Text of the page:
In fact, as a result of the severe tremors, the cooling system for the spent fuel pools in reactors 2 and 5 stopped temporarily, as reported by local media, citing the power plant operator Tepco. According to Walther, however, the radioactive material only produces around 0.4 percent of the heat that it produced immediately after the reactors were switched off. He therefore considers it impossible that there will be another meltdown here.

Danger of a nuclear catastrophe in Fukushima: power plant operator Tepco has increased

According to the expert, in addition to the situation in the reactors, the situation at the plant has also changed compared to 2011. Although the Fukushima Daiichi nuclear power plant is almost at sea level, the protective barrier and quay wall in the harbor could still fend off powerful waves. Tepco had the outer quay wall raised to a total height of eleven meters with an L-shaped concrete wall in 2020.

However, on Wednesday (03/16/2022) there was no danger at all from the sea. After the earthquake, the Japanese authorities warned of a tsunami wave about one meter high – and withdrawn the warning just a few hours later. The 2011 tsunami that devastated the power plant and everything around it was 14 meters high.

Ein Foto aus einem Flugzeug von Kyodo News zeigt das Kernkraftwerk Fukushima Daiichi: Infolge eines schweren Erdbebens am 16. März 2022 kam es in der Atomruine Fukushima zu einer Panne.


As a result of a severe earthquake on March 16, 2022, there was a breakdown in the Fukushima nuclear ruins – but the catastrophe like eleven years ago did not happen.

Major earthquake in Fukushima: what happens when a nuclear reactor collapses

In the case of a level 7.4 earthquake, houses are often destroyed in the vicinity of the epicenter and entire buildings collapse like a house of cards. Numerous houses were also destroyed in the Fukushima region on Wednesday. According to expert Clemens Walther, the reactors in Fukushima are designed to withstand level 8 earthquakes, and in 2011 they even withstood level 9.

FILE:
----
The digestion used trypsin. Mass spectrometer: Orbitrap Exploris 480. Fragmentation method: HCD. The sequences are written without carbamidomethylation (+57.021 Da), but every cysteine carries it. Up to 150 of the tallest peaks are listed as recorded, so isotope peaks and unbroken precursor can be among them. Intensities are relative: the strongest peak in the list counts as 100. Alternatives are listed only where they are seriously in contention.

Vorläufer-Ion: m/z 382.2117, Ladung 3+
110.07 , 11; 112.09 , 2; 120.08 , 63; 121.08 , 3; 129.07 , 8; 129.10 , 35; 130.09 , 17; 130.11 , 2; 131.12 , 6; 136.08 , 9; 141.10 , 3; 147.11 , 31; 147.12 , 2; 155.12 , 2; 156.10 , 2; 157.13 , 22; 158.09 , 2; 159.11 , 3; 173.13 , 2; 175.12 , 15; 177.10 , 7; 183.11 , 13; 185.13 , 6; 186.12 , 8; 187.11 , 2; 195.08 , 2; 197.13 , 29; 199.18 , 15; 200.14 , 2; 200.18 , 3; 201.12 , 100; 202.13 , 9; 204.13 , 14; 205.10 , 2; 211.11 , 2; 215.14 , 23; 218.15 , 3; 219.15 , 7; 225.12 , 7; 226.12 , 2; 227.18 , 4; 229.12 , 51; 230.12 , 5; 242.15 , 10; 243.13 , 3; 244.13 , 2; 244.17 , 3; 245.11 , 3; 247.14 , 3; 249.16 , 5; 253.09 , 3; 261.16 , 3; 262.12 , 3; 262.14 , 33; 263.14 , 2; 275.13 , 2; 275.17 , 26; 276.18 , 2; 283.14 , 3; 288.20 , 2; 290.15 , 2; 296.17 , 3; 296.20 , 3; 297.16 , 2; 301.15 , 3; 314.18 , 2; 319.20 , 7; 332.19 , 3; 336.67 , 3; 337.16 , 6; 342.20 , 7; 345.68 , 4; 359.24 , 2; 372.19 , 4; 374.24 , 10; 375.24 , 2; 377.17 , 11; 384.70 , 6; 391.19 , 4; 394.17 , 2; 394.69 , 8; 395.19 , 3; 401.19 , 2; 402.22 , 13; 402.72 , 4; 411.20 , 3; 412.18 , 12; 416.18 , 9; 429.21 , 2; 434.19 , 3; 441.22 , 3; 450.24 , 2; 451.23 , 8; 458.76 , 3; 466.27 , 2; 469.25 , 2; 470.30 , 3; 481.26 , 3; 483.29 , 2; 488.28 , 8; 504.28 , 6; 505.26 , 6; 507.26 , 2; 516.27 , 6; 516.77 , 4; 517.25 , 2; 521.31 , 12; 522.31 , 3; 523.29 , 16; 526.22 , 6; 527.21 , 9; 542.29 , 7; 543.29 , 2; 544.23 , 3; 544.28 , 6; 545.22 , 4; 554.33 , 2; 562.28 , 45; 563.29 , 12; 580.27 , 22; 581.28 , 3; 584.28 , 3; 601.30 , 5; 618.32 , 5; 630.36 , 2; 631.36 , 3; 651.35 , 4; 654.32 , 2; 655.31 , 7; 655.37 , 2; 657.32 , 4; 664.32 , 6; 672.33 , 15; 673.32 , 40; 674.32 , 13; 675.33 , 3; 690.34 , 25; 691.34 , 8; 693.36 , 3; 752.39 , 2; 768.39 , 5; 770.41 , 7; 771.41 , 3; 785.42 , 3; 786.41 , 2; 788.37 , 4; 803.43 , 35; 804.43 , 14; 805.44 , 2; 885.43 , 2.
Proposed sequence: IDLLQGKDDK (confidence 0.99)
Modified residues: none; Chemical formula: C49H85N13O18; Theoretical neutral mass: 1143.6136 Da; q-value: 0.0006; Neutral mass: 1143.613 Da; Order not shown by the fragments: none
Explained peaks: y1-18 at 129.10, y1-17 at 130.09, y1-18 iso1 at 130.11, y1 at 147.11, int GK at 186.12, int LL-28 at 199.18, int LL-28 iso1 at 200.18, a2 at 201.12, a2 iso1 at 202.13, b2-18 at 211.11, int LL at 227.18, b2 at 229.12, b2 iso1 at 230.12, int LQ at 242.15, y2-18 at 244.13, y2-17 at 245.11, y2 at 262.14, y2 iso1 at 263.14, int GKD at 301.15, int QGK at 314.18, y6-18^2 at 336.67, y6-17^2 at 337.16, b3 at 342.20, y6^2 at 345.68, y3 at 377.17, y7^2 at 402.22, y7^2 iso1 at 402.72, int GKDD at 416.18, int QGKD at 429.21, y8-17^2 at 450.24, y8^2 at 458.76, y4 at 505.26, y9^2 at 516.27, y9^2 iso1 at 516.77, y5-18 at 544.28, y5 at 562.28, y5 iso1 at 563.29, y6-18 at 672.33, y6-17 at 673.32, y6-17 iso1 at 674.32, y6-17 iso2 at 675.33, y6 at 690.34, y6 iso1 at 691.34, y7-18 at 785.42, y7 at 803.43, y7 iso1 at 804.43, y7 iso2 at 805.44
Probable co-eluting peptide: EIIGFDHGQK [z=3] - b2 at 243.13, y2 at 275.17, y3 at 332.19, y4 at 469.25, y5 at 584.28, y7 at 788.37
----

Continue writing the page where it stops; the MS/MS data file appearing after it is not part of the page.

Nevertheless, since the disaster eleven years ago, the reactors have not been as stable as before, explains Walther. If they were to collapse as a result of the current severe earthquake, radioactivity could well be released. According to Walther, that would be “very ugly”, especially for the people in the area and the workers in the nuclear ruins, but it is really not likely at the moment. The extent to which the renewed quake actually affected stability must be investigated on site.

Fukushima Daiichi nuclear power plant: What happens when contaminated material ends up in the sea?

Japan lies in what is known as the “Ring of Fire,” a region around much of the rim of the Pacific Ocean where volcanic eruptions and earthquakes are very common. Especially in nuclear power plants, special safety precautions should therefore be taken with a view to possible natural disasters.

But not only the acute dangers are cause for concern: Since 2011, the nuclear power operator and the authorities have been fighting for years to dispose of gigantic amounts of radioactive water, dangerous filter residues and millions of tons of contaminated earth* from the area around Fukushima Daiichi. If there is another tidal wave, there is also a risk that the contaminated substances will be washed into the sea, for example, and cause damage there or spread further.